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What to do in the garden in March & April


Eager to garden? Keep in mind the weather conditions. March and April could be spring-like or snowy. Pruning can be done in wintery conditions, but the soil shouldn’t be worked until the soil is 50 degrees Fahrenheit. Let’s get to work!

Clean up leaves and winter debris. This helps to increase soil drainage, improve water quality, and reduce algae growth later in the season.

Prune out or cut back branches damaged by the snow, wind, and ice.

Replant plants that have heaved from the freeze-thaw cycle as soon as possible to prevent further damage to the roots.

If you’re unsure how to prune a particular tree or shrub contact your local Cooperative Extension for guidance.

Prune summer flowering shrubs if they need restructuring or have been damaged by snow, wind, or ice.

Prune dormant Bradford pear, wisteria, butterfly bush, potentilla, honeysuckle, and flowering plums.

Don’t prune ash, oak, elm as they are “bleeders.” Don’t prune azalea, crab apple trees, forsythia, big leaf hydrangeas, lilac, mock orange, rhododendrons, weigela unless you don’t mind missing this year’s flowers which were formed last autumn. 

Prune fruit trees before bud break. Prune out any branches with cankers or black knot. Be sure to clean your pruners in between cuts so you don’t spread disease!

Prune brambles (raspberries, blackberries) during March to remove dead, diseased, or damaged canes and to increase air circulation. 

When pruning trees be careful not to cut flush to the trunk. Cut outside the branch collar. Wound dressing is no longer recommended. 

Prune roses when forsythia bloom. (This makes use of phenology, which refers to looking at the seasons by the behavior of plants and animals not just the calendar.) Cut back dead canes to the ground. Cut back crossing canes to about one-quarter inch above an outward-facing bud.

Cut pussy willows back drastically after they bloom to encourage stronger plants and more blooms next year.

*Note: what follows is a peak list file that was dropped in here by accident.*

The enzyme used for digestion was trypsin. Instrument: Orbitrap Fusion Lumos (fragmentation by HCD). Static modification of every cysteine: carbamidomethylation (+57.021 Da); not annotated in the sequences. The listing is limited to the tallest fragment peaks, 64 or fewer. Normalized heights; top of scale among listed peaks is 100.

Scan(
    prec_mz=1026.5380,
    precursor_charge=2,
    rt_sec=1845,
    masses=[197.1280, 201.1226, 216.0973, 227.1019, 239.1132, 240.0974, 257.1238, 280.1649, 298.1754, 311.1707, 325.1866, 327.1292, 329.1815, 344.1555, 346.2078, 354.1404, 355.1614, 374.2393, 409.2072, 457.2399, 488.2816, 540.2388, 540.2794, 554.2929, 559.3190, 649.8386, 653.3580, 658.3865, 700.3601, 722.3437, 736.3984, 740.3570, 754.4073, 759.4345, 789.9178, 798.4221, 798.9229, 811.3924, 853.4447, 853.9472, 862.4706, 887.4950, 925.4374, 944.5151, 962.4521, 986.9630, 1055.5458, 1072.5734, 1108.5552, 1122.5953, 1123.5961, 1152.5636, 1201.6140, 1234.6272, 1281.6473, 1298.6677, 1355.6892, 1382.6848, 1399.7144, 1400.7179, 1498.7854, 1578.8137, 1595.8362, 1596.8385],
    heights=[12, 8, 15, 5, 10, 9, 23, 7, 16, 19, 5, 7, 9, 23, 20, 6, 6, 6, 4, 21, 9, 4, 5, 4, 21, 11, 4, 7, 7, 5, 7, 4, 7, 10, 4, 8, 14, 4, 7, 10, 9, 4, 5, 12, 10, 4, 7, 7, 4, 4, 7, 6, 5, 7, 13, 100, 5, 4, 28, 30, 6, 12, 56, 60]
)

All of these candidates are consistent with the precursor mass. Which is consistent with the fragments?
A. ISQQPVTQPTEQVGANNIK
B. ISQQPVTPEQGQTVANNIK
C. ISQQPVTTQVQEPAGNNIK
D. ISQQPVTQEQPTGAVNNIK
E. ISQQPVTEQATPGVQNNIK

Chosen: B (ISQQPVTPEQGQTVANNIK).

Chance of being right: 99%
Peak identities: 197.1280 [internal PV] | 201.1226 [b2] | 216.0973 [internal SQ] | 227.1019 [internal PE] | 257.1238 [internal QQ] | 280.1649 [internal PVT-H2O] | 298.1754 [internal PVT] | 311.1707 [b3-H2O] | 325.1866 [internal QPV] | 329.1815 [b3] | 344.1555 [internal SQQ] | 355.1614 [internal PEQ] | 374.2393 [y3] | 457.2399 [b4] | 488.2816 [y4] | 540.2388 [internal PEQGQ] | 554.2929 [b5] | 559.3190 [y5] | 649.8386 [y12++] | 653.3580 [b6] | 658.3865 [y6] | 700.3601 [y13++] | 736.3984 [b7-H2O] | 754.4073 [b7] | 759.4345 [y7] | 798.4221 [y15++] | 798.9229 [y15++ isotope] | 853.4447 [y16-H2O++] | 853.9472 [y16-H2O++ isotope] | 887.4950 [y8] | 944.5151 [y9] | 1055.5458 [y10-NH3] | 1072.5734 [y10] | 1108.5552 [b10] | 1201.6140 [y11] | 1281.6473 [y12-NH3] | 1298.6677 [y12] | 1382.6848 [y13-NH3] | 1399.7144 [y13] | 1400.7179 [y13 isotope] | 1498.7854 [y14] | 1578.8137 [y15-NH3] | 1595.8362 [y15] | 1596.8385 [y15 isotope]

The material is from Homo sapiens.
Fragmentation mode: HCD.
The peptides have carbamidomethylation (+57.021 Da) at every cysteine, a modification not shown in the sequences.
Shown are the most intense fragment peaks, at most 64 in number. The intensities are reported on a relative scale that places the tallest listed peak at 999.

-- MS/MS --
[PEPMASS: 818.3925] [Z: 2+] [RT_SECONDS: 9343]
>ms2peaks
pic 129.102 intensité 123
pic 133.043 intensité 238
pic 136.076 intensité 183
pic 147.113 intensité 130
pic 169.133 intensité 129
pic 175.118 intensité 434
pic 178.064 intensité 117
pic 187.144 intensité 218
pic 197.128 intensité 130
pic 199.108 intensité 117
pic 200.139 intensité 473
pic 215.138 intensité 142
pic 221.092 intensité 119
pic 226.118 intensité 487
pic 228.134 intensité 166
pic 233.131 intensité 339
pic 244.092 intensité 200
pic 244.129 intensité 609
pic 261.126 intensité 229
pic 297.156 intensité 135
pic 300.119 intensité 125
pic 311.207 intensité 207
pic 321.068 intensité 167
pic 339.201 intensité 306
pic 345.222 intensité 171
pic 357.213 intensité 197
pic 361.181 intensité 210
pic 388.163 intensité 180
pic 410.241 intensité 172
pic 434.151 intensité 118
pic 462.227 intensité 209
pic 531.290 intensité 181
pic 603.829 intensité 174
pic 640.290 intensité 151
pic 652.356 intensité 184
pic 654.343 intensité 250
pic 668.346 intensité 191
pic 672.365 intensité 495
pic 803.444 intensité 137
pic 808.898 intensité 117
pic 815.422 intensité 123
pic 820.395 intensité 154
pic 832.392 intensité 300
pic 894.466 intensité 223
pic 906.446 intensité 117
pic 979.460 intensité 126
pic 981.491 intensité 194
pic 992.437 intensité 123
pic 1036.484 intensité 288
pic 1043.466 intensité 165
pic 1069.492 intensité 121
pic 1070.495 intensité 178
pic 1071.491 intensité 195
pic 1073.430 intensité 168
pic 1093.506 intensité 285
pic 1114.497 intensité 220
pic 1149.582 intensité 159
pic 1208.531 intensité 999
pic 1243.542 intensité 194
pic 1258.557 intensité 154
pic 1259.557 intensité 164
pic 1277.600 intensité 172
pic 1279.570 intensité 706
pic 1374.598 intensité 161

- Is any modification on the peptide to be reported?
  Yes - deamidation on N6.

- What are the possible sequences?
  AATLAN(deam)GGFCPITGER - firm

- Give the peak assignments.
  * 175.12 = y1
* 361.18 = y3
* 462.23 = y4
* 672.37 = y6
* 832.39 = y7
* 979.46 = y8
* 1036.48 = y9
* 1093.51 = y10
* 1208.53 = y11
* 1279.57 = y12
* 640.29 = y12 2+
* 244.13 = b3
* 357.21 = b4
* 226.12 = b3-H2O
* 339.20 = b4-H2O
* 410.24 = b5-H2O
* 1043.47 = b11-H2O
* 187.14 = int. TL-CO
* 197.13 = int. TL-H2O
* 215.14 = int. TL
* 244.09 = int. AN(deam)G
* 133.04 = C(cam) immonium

Cut back lavender into green wood late in April.

Cut back grasses and perennials that remained as winter interest before new growth is more than a few inches to have attractive plants this year.

Add cut plant material that has not harbored disease to the compost pile.

Move mulch away from emerging spring bulbs.

Pull emerging weeds so you don’t disturb the roots of emerging perennials and bulbs. Don’t know if it is a weed or not? Let it grow. You can always remove it later. That’s what makes gardening so interesting!

Divide perennials such as liriope, hostas, daylilies, coral bells (heuchera), and Shasta daisies only when the soil is workable. 

Scatter annual poppy seeds, cleome, and wildflower collection seeds for bloom later in the season.

Scrub and sterilize reusable pots and seed starter trays by washing in a dilute solution of bleach and warm water.

Plan your vegetable garden now. Be sure to rotate plant families at least every three years to prevent disease and to give time to replenish soil nutrients). Family examples include Solanaceae (tomatoes, potatoes, eggplant); Brassiaceae (cabbage, cauliflower, broccoli); and Cucurbitaceae (cucumber, melons, squash).

Direct-seed cool-season vegetables such as carrots, beets, radishes, kale, and onions.

Read seed packages so you know when to start seeds (indoors or out) and the time needed for producing plants to be set outdoors later in the season. Starting seeds indoors too early leads to tall leggy plants that won’t transplant well.

Resume feeding of houseplants following directions for both dilution and applications.

Check houseplants for disease and insects. Check the roots to see if the plants need division or repotting. If you want a plant to grow larger, repot it in a container about one-inch greater in diameter but the same depth. If you want the plant to grow in the same container but its roots are taking up space, remove from the pot, root prune, and repot in fresh soil.

Prune out weak or leggy growth or toughed plant material which no longer produces leaves to stimulate new growth.

Make cuttings or divisions of appropriate plants for gifts, garden sales, or yourself.

If you didn’t clean and sharpen your garden tools, do it now.

Set up your rain barrel again.

Turn the compost pile.

Place new birdhouses at least twenty-five feet apart and at least five feet above the ground. Clean out and scrub older bird houses if you didn’t do it at the end of the breeding season last year.

Make cuttings to force branches of forsythia, weigelia, and pussy willows.

Inspect stored summer tubers and rhizomes such as dahlias, caladiums, tuberous begonias, and gladiolas. Discard ones that have decayed.

If you overwintered zonal geraniums, make cuttings now.

Start seeds of slow growers now: celery, leeks, onions, pansies.

Replace fluorescent bulbs in grow lights that have been in use for more than two years.

—Carol Ann Harlos and Lyn Chimera, Master Gardeners, Erie County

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